Sanctions on Russia: Netflix, American Express and TikTok suspend operations after Ukraine invasion

MOSCOW — Netflix and TikTok suspended most of their services in Russia on Sunday as the government cracks down on what people and media can say about Russia’s war in Ukraine.

American Express also announced that it would cease operations in Russia and in Russia-ally Belarus.

The decision comes afterwards Visa and Mastercard decided to do the same.
TikTok said Russian users can’t post new videos or see videos shared from other parts of the world.

TikTok spokeswoman Hilary McQuaide said the TikTok app in Russia now appears in “view-only” mode and doesn’t let people post or see new videos or live streams. They can still see older videos, but not if they’re from outside the country, she said.

The company blamed Moscow’s new “fake news” law, which among other things makes it illegal to call the fighting an invasion.

“Faced with Russia’s new ‘fake news’ law, we have no choice but to suspend live streaming and new content for our video service while we assess the security implications of this law,” TikTok said in a statement on Twitter. “Our in-app messaging service will not be affected.”

Netflix didn’t give a reason for shutting down services on Sunday, other than saying it reflected “local circumstances.” The company had previously said it would refuse to broadcast Russian state television channels.

Facebook and Twitter have already been blocked in Russia, as has access to the websites of a number of major international media outlets.
TikTok is part of the Chinese tech company ByteDance.

“Employee safety is our top priority,” she said, adding that the video-sharing service — part of China-based tech company ByteDance — didn’t want to put its Russian employees or users at risk of severe criminal penalties. Some protesters who have taken to the streets in Moscow, St. Petersburg and other Russian cities to denounce the invasion of Ukraine have used social media platforms to spread their cause.

South Korea’s Samsung Electronics, a leading supplier of smartphones and computer chips, said it would halt product shipments to the country, joining other big tech companies including Apple, Microsoft, Intel and Dell.

And two of the so-called Big Four accounting firms said Sunday they would cut ties with the country. KPMG and PricewaterhouseCoopers would both end ties with their Russia-based member firms, each employing thousands of people.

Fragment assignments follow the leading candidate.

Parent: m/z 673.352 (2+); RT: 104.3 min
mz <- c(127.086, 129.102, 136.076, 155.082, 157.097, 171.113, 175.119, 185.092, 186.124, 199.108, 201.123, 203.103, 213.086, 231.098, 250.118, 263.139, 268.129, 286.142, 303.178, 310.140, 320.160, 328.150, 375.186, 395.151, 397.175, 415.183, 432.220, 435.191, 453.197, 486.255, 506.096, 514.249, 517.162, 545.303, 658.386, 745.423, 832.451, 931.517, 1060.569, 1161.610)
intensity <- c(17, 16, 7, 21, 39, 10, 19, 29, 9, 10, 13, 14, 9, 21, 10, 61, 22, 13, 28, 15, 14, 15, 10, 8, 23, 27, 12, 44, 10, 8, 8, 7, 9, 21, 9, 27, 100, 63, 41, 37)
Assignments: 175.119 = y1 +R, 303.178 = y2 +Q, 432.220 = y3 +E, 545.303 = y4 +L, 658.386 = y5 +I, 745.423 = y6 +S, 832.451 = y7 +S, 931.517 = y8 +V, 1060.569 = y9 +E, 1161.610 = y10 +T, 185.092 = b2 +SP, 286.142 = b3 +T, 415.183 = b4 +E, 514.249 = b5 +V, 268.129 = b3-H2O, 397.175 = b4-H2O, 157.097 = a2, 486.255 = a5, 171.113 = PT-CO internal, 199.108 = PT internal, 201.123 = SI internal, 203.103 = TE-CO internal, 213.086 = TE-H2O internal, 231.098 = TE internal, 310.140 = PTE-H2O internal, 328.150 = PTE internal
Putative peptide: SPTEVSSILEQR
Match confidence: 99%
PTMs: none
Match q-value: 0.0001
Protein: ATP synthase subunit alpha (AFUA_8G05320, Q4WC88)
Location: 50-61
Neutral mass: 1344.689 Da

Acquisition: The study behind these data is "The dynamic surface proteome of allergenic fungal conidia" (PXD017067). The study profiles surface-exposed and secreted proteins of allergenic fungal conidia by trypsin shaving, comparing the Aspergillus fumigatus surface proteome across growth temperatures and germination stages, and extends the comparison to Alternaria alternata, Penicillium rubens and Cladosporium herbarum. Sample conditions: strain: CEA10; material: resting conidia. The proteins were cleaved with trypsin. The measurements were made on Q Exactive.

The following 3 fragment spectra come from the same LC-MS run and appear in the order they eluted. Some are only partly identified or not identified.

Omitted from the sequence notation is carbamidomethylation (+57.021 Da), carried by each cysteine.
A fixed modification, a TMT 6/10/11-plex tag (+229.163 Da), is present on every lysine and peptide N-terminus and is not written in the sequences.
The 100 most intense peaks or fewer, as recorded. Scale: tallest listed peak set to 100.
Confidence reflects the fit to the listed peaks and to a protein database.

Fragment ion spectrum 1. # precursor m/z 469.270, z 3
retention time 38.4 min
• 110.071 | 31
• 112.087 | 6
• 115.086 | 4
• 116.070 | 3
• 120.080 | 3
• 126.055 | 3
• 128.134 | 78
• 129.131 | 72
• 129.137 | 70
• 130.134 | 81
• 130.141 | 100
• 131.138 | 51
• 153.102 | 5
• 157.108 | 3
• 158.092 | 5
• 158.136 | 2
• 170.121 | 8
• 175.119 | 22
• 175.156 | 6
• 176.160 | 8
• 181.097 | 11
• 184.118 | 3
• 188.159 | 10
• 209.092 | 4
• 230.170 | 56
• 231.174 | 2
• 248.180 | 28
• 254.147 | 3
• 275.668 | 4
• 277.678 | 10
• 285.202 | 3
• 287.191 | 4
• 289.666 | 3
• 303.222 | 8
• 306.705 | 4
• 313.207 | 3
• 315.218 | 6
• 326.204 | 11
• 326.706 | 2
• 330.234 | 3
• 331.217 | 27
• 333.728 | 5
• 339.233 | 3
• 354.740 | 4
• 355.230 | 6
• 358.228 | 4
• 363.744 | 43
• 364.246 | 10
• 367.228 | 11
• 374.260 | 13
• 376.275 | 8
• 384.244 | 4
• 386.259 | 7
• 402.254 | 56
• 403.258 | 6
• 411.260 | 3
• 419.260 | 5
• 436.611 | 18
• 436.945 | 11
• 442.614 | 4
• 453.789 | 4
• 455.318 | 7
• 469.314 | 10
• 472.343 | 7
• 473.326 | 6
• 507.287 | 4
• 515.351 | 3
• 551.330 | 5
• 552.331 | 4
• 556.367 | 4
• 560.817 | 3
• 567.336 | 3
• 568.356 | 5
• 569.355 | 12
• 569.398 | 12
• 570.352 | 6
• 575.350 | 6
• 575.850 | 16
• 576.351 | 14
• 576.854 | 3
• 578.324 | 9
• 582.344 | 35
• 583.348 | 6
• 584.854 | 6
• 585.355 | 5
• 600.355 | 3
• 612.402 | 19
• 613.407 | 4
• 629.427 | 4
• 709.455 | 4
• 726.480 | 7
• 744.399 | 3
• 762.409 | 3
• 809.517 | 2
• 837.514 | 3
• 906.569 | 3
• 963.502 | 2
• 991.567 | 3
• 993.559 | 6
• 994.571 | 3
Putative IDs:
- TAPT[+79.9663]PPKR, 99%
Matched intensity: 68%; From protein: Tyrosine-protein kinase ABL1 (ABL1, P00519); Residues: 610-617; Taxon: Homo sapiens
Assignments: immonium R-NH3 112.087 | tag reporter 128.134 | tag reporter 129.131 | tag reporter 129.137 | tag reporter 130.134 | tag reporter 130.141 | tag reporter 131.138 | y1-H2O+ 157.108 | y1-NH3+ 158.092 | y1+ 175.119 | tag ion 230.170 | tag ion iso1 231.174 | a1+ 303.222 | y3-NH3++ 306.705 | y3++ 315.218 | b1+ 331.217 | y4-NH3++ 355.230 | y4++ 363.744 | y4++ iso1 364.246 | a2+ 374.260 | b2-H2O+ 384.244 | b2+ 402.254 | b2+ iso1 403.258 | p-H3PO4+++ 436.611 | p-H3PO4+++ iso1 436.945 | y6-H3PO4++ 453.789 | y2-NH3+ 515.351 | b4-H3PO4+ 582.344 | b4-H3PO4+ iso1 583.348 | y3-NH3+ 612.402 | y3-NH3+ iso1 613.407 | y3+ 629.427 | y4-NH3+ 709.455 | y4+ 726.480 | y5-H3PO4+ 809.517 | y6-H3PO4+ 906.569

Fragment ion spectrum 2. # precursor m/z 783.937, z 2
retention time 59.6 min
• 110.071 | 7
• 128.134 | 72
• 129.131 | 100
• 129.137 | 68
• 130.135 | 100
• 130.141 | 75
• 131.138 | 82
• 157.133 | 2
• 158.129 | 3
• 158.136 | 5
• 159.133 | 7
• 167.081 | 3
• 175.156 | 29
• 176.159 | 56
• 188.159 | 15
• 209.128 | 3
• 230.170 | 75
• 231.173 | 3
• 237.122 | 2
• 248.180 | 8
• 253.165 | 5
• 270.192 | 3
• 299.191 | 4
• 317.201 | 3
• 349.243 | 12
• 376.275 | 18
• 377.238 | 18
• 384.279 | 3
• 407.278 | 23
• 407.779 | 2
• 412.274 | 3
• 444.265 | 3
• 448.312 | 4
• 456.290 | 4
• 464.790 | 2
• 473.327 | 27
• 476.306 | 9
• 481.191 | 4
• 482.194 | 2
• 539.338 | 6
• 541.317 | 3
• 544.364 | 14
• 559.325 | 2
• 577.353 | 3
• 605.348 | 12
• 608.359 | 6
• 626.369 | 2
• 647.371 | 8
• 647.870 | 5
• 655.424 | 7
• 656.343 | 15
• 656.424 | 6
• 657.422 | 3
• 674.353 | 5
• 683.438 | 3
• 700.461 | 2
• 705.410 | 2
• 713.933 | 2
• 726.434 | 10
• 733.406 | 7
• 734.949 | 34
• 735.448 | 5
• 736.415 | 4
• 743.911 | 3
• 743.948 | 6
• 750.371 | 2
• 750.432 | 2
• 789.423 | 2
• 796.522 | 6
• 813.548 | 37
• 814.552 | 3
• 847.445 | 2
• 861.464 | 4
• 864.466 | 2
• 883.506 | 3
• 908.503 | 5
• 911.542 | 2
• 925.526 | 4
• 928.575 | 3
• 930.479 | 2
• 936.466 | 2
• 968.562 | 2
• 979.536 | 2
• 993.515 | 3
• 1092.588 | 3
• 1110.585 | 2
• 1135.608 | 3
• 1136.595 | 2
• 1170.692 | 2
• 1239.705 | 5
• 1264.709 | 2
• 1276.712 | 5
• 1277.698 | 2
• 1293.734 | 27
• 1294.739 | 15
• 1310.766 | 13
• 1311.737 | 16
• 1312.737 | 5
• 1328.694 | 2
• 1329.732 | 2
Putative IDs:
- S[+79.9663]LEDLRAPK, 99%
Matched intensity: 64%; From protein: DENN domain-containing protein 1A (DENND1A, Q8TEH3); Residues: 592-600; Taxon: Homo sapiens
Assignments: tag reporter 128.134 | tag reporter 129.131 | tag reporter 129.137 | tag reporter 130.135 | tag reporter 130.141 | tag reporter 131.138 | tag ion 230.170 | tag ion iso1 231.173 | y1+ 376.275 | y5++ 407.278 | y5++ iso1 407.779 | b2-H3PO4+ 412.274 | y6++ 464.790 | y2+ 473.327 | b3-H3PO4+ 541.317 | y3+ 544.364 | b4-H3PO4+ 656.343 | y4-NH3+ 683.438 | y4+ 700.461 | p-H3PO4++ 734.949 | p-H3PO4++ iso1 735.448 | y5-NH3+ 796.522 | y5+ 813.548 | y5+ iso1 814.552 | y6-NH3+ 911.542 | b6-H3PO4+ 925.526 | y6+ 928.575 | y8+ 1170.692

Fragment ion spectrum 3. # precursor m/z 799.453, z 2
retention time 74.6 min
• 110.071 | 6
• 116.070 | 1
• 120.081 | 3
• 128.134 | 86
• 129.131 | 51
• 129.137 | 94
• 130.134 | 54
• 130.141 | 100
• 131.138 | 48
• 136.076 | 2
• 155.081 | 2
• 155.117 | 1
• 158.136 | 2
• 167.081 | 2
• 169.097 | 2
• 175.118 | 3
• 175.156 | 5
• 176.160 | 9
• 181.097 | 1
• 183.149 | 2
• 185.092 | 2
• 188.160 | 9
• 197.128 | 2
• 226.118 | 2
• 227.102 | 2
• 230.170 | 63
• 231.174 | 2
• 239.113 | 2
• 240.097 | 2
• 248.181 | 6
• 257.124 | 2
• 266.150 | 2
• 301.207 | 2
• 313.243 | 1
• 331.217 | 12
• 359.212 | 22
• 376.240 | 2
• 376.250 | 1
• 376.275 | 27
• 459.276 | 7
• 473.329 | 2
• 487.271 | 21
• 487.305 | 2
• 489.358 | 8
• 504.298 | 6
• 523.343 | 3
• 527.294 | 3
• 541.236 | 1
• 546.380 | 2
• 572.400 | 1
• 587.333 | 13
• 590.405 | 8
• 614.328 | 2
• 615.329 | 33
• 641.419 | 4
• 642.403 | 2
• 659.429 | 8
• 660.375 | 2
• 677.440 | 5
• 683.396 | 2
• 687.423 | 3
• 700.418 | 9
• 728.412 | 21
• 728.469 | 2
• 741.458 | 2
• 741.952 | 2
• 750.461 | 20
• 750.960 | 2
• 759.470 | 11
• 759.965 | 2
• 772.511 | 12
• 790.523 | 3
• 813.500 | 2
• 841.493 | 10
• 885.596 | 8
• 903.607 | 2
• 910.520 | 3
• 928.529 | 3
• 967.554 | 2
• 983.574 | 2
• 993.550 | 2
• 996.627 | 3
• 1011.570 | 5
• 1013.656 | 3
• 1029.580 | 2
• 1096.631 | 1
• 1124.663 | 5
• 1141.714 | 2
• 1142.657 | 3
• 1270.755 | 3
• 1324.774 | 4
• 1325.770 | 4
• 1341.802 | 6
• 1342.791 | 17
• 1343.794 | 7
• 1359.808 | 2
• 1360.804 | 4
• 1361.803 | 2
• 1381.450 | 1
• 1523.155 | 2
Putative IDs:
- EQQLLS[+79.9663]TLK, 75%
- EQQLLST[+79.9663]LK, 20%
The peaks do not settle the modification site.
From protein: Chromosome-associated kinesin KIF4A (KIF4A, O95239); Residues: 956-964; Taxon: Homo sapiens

The shutdown of online entertainment – and information – is likely to further isolate the country and its people after a growing number of multinational companies cut off Russia from vital financial services, technology and a variety of consumer goods in response to Western economic sanctions, amid global outrage over the invasion Ukraine.

Ukraine’s Digital Transformation Minister Mykhailo Fedorov on Sunday urged US tech companies to do more to retaliate against Russia. He tweeted open letters urging Apple and Google to shut down their app stores in Russia and Amazon and Microsoft to suspend their cloud computing services.

Providers of internet-based services and apps have been largely reluctant to take measures that could deny Russian citizens social media services and other sources of information.

That all changed on Friday, when Russian President Vladimir Putin stepped up a crackdown on media and individuals not taking the Kremlin line on the war, blocking Facebook and Twitter and signing a law prohibiting the deliberate dissemination of it criminalizes what Moscow sees fit. fake” reports.

The new “fake news” law, which was quickly approved by both houses of the Kremlin-controlled parliament and signed by Putin, faces prison terms of up to 15 years for those who spread information that contradict the Russian government’s portrayal of the country violate war.

Several news outlets have also announced that they are pausing their work in Russia to assess the situation. Russian authorities have repeatedly and erroneously labeled reports of Russian military setbacks or civilian deaths in Ukraine as “fake” news. State media are describing Russia’s invasion of Ukraine as a “special military operation” rather than war or invasion.

The law provides for penalties of up to three years or fines for spreading false news about the military, but the maximum sentence rises to 15 years for cases believed to have resulted in “severe consequences”.

Russia has become increasingly isolated in the days since the invasion began, closing itself off to outside sources of information as sanctions dig deep into its economy.

The ruble has fallen in value, and dozens of multinational companies have suspended or drastically scaled back operations in the country.

The Associated Press contributed to this post.

Copyright © 2022 by The Associated Press. All rights reserved. Sanctions on Russia: Netflix, American Express and TikTok suspend operations after Ukraine invasion

Dais Johnston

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